When you’re taking time to consider the true greats of the shmup genre, a few names tend to crop up with alarming regularity. Darius. Gradius. Space Invaders, if you’re feeling particularly bookish. However, few shooters have had the same degree of impact that R-Type achieved when it hit arcades way back in 1987. The savvy combination of often grotesque visuals with the iconic Wave Cannon and Force Pod made for a shmup that played and felt totally different to any other – and over the years, a host of sequels have built on that reputation, right the way up to R-Type Final on the PS2, the supposed swansong for the entire franchise (not counting the turn-based R-Type Tactics / Command games on PSP, of course).

The recently-crowdfunded R-Type Final 2 proves that its PS2 predecessor wasn’t quite as final as Irem made out, and serves as the perfect companion piece to its 2003 forerunner. It’s a slow and often methodical affair, with rote memorisation as important as lightning-fast reflexes. The screen is rarely filled with bullets but you’re tasked with using the Force Pod as effectively as possible to shield yourself from incoming threats, while the Wave Cannon should be deployed carefully to ensure you’re never left vulnerable during its multi-stage charge-up time. To complicate matters, you’ll also need to use the speed setting feature (controlled by the left-hand shoulder triggers) to ensure you can navigate the often claustrophobic levels safely.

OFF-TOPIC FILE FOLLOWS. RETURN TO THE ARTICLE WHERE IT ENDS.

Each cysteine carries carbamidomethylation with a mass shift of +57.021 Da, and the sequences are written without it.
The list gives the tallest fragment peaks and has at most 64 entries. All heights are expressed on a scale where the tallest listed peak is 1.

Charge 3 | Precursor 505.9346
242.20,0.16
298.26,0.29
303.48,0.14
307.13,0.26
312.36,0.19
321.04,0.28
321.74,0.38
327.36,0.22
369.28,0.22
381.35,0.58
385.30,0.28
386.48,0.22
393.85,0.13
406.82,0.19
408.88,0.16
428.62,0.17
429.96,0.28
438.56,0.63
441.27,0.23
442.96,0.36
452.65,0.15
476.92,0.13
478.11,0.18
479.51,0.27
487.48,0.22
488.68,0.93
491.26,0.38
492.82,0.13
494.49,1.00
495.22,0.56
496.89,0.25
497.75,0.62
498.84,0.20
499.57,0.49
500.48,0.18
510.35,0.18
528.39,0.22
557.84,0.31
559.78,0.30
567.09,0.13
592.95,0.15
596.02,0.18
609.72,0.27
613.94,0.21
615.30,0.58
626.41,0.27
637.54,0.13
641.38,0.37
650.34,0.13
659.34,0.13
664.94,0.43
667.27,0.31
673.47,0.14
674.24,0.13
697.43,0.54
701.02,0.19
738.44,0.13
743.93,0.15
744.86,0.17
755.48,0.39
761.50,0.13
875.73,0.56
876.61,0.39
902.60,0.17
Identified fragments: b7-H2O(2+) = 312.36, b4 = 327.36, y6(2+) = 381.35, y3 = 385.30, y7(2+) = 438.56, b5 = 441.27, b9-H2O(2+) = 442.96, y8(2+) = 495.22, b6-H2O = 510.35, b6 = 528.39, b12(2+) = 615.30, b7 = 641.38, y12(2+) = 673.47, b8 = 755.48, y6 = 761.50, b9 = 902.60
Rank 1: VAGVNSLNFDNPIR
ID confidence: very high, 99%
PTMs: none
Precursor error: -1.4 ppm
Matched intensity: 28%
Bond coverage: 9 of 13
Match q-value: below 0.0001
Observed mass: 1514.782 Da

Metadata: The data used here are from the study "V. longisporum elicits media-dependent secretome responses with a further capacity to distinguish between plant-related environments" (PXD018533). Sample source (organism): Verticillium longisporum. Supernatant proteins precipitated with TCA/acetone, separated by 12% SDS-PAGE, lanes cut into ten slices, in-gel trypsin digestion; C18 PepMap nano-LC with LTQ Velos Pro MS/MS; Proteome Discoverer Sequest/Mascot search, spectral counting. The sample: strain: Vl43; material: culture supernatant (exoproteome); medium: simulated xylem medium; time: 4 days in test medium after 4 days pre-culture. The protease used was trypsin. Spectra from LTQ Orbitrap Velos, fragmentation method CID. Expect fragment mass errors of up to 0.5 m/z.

While the Unreal Engine visuals do look a little basic at times (this game’s take on R-Type’s signature ‘huge battleship’ level looks almost comically simplistic) and the music alternates from epic to slightly embarrassing (the ending theme continues the trend of amazing Japanese-made games having utterly terrible songs playing over their credits), R-Type Final 2 still manages to tick all of the boxes fans will want. It’s tough as old boots and requires many, many playthroughs before it clicks – and thankfully, there are so many ship variants to unlock that you’ll be coming back for weeks and weeks. These ships are ‘developed’ using materials gained from playing the game over and over, and while it’s disappointing that some are locked away as rewards for Kickstarter backers, the act of unlocking a new ship and then taking it out for a spin never loses its appeal.

Ultimately, R-Type Final 2 is exactly what you’d expect a sequel to R-Type Final to be like. It certainly doesn’t attempt to reinvent the wheel, and some may be a little underwhelmed by the fact that it lacks any massive gameplay changes from previous instalments in the franchise. Still, that’s rather missing the point; games like this aren’t as common as they once were and getting a shmup of such quality in 2021 is truly something to celebrate.